Crypto exchange Binance has announced the hire of Nils Andersen-Röed, a Dark Web specialist formerly of Europol.
“Nils’ appointment strengthens an already strong team of security specialists working hard to make sure Binance remains the most secure crypto ecosystem around,” Binance said in a prepared statement.
“After many years working in law enforcement I am excited to tackle new challenges in the Binance audit and investigations team,” Andersen-Röed said. “Over the years I have learned that simply arresting criminals isn’t enough to combat crime, you also need to take a broader look at the whole ecosystem in which they are operating.”
Andersen-Röed will focus on identifying bad actors on the exchange’s platforms, protecting user funds, and supporting law enforcement agencies with their investigations.
Andersen-Röed is joining a crypto company that is embroiled in a wide array of regulatory controversies around the world, and his appointment is the latest in a line of initiatives Binance has taken to bolster compliance efforts.
Binance’s regulatory controversies
Throughout 2021, crypto’s largest exchange has raised the ire of financial services regulators from all over the world.
Since June, the Dutch Central Bank and Japan’s Financial Services Agency have issued consumer warnings against the crypto exchange. The Cayman Islands Monetary Authority and Italy’s Consob said Binance was not licensed to operate in their respective nations. The Malaysia Securities Commission took enforcement action against the exchange for operating illegally in the jurisdiction.
On the same day as the Cayman Islands’ announcement, the Thai Securities and Exchange Commission filed a criminal complaint against Binance, also alleging that the exchange was operating as a digital asset business without a license.
In the UK, the Financial Conduct Authority has clamped down hard on Binance Markets Limited, a Binance entity that was acquired to own and operate a crypto exchange in the UK. The FCA issued a consumer warning in June and told Decrypt it had a “huge issue” with the exchange’s lack of a headquarters, and recently doubled down on BML, claiming it was “not capable” of being regulated.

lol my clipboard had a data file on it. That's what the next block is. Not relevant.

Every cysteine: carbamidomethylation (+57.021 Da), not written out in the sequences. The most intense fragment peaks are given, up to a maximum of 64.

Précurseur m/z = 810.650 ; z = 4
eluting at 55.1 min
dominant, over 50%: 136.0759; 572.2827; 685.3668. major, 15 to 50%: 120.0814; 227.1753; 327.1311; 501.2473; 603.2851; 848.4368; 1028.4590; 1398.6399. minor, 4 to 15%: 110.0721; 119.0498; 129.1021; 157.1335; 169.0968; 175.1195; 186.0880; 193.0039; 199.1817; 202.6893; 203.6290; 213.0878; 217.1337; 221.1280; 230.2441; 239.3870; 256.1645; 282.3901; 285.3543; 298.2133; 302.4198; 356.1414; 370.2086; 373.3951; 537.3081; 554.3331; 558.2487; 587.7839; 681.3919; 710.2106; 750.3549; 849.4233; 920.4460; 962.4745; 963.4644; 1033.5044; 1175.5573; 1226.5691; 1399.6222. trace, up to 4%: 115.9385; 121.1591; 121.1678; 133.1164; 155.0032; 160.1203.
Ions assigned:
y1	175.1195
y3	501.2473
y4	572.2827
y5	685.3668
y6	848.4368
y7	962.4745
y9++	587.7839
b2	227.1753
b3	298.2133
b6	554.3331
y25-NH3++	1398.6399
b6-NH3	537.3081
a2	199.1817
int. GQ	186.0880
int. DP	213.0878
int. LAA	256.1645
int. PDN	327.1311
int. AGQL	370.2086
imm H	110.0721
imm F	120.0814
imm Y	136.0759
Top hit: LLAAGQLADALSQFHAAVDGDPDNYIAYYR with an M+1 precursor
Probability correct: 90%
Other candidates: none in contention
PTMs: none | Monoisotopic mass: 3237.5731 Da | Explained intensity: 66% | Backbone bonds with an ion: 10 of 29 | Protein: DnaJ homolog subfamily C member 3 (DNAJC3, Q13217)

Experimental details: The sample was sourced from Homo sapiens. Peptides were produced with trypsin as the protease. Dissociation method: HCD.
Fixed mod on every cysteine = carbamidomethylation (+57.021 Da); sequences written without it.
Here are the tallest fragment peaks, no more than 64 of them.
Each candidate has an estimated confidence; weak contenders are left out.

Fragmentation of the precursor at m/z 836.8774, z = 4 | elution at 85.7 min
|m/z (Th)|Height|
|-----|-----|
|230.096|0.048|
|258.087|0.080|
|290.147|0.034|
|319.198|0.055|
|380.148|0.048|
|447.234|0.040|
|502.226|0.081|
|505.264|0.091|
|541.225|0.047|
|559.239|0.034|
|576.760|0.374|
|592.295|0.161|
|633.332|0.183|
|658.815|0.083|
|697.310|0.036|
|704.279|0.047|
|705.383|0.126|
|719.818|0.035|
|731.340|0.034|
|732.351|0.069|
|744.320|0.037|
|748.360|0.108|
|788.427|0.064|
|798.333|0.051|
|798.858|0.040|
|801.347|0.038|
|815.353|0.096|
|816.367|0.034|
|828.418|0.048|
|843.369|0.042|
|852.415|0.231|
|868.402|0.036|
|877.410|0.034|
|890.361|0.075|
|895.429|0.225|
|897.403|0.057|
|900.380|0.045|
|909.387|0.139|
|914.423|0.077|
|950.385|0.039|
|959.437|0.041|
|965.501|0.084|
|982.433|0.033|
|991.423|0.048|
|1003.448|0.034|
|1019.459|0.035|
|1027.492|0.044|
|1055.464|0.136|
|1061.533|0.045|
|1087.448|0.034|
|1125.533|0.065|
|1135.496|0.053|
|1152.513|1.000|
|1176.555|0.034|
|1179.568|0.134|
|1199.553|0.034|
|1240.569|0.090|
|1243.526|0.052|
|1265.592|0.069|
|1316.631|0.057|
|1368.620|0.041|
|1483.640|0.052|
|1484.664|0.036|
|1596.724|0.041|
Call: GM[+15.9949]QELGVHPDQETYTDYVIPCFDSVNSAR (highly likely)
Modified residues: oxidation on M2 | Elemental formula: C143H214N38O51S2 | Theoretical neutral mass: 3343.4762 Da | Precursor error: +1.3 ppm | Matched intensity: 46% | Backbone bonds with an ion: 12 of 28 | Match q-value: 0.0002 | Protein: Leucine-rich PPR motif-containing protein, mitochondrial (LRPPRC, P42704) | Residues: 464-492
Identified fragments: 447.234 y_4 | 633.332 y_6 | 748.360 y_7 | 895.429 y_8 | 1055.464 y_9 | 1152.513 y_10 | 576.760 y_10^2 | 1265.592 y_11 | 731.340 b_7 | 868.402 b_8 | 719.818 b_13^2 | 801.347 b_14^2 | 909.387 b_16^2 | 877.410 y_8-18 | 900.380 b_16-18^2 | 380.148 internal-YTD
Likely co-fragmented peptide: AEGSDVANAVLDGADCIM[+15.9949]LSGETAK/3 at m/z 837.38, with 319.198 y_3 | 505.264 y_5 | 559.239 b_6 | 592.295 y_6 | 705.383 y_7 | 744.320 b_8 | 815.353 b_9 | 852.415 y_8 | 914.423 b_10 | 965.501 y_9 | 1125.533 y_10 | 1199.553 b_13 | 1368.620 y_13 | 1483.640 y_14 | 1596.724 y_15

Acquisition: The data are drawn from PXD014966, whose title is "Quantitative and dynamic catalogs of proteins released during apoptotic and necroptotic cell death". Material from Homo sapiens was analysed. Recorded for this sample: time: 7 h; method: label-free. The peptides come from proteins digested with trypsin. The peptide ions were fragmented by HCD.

Problems with regulators also recently hit home for the firm's CEO, Changpeng Zhao (CZ). In Singapore—where CZ lives—the Monetary Authority of Singapore said Binance is not yet licensed, and although an application is ongoing, similar companies have had their applications rejected.
Earlier this month, Singapore also added Binance.com to its Investor Alert List, reiterating that the exchange was not licensed.
The exchange has met these regulatory challenges with high-profile compliance hires and announcements.
In July, Binance added Jonathan Farnell, formerly of eToro, as the exchange’s new director of compliance. Last month, the exchange demanded all users complete a know your customer (KYC) verification process prior to using Binance’s services.
While Andersen-Röed’s appointment is the latest in a series of moves to beef up the exchange’s compliance regime, the most significant change came yesterday, when CEO Changpeng Zhao admitted the need for a centralized headquarters.
“We have come to realize that we need a centralized entity to work well with regulators,” CZ said.
The admission represented a significant change of heart from CZ, who had previously insisted that Binance was decentralized and that everybody’s definition of a company’s headquarters was different.